When I saw this photo and read more about the cultural land the artwork comes from, I wanted to look up more to learn about this artist. I had never heard of LaMarr and really liked how she incorporated her heritage and the lost of her people’s sacred land in her artwork. So, I decided to Google her. Jean Lamarr is a female, Paiute and Pit River artist. As a child, she grew up in a town that was racist and didn’t have much of cultural history incorporated in their activities. I found an interview of Lamarr on www.culturalsurvival.org that stated that her school had her paint “a mural of Sir Francis Drake christening the Indians, the Indians bowing down to him.” This may be one reason why Lamarr’s work focuses on her heritage. She also stated that she likes to do murals and print-making, because these types of art can be seen by communities, giving people insight about the indigenous people that have live on that land for a long period of time and how through their homeland has became destroyed by certain types technology. Lamarr makes her artwork more for the “landing” aspect, showing the change of her cultural people and their homeland.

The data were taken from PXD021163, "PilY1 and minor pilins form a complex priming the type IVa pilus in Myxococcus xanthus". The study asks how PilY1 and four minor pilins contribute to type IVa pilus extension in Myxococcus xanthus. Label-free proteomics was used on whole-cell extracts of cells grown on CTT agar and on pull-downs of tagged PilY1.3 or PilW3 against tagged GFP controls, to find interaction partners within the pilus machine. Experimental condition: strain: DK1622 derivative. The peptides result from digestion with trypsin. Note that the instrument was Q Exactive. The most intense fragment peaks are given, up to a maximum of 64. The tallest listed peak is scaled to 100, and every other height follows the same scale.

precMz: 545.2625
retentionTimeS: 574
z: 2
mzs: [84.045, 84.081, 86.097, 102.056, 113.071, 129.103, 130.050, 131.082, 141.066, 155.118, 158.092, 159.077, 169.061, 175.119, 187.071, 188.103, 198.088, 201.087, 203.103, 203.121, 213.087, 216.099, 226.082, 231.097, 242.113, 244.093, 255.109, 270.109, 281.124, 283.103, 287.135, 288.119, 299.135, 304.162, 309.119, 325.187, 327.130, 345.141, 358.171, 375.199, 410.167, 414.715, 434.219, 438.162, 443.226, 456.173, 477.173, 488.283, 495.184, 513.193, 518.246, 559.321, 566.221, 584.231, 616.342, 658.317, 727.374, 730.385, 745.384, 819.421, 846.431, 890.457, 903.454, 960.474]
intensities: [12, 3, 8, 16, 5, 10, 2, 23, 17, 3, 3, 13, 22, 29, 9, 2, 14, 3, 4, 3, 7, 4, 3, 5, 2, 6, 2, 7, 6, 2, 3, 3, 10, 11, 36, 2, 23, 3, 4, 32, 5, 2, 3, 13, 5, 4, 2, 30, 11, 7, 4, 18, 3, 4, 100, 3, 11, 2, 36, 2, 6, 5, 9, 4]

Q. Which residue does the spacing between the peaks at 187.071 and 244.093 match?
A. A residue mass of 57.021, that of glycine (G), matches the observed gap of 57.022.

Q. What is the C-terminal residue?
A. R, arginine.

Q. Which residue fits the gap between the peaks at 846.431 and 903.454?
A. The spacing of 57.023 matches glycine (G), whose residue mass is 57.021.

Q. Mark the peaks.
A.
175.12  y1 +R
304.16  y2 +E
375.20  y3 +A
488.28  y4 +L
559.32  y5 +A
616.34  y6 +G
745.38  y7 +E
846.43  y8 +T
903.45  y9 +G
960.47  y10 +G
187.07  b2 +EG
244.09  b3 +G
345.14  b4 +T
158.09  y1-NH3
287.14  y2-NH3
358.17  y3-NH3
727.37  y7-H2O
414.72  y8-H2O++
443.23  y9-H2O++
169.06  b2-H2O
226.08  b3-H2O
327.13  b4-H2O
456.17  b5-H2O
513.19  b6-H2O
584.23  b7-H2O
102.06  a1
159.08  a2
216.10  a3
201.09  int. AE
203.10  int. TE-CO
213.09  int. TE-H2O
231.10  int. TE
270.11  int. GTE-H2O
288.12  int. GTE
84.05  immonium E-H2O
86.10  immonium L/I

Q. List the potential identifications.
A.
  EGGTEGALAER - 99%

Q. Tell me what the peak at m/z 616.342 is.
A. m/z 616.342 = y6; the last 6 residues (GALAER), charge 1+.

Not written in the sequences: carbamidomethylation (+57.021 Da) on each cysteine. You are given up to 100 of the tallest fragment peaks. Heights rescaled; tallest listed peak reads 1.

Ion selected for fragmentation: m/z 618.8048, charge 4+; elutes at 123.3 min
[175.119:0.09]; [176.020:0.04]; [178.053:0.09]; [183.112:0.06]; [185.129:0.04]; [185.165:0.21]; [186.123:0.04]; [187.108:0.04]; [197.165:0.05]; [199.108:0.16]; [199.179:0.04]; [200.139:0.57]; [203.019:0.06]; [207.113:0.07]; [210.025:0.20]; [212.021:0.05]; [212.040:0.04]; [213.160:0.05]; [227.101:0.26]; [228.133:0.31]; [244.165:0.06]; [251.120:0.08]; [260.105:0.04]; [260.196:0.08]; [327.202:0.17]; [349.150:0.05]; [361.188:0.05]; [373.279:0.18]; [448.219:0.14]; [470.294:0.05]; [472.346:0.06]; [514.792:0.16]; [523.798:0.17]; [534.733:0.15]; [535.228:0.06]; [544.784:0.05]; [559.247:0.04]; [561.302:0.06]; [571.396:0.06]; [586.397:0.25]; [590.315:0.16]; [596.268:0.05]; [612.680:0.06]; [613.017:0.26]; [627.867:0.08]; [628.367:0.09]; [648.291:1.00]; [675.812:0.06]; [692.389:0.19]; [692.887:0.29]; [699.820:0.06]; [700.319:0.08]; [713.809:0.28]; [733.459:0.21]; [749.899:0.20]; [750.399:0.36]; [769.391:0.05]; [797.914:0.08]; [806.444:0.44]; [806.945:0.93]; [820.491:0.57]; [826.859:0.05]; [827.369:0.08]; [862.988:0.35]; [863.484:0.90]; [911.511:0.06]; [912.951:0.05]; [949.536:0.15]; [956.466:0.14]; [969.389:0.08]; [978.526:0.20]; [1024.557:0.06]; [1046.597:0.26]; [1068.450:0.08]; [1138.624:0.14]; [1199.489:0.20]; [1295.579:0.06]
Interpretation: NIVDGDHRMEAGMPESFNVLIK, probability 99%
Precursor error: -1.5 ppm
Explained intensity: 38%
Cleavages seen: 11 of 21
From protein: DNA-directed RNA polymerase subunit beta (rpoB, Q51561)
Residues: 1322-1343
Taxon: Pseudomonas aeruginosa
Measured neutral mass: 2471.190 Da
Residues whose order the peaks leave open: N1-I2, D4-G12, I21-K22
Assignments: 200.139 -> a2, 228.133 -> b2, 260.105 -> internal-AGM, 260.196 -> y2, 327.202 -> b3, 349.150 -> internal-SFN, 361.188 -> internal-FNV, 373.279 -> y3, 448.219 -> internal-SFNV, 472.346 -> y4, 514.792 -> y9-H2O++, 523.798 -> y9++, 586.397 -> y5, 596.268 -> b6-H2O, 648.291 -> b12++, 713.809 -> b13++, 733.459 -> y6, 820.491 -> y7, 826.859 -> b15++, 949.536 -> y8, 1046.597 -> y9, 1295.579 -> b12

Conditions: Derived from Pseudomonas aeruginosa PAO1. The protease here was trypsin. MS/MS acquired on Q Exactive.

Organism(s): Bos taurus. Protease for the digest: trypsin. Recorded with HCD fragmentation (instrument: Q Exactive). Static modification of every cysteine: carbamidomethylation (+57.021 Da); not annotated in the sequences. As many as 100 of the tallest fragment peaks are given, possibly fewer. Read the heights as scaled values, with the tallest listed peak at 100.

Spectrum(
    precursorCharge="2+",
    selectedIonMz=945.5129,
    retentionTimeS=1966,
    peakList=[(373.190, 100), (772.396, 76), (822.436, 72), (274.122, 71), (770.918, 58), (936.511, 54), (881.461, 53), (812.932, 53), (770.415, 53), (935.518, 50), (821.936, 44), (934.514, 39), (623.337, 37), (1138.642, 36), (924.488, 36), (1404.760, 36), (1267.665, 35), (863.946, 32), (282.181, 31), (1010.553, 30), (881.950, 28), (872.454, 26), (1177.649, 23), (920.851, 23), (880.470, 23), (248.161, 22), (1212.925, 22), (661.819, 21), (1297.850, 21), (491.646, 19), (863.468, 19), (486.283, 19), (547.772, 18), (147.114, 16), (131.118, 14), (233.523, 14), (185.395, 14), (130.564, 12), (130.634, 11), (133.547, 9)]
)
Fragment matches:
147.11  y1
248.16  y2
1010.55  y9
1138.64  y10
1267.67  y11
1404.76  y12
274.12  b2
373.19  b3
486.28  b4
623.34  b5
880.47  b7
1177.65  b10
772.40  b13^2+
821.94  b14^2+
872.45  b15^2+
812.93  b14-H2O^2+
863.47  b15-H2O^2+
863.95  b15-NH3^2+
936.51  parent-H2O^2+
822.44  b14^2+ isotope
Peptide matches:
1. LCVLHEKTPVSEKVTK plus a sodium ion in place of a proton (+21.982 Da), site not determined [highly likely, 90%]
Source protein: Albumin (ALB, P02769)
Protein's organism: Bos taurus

In chapter three of Mixed Blessings, Lippard also mentions the relationship between land and religions. Many religions have traveled all across the oceans to make many religions international. Lippard states, “even those religious that have been carried across oceans and around the world bear the imprint of their original places- not necessarily in traceable iconography, but in the submerged rhythms and patterns that served the land itself and the sprits that inhabit it.” (p.108) This is can be seen in many religions including Christianity and Islam. These two religions are different, but are religions that have formed in different parts of the world, but can be seen today living on the same land as each other. Each religion and cultural have transformed somewhat over time, with social equalities, but have kept their traditional beliefs within the changing societies. I found it interesting to hear about the challenges and decisions that people within these religions go through to represent their cultural beliefs wherever they live.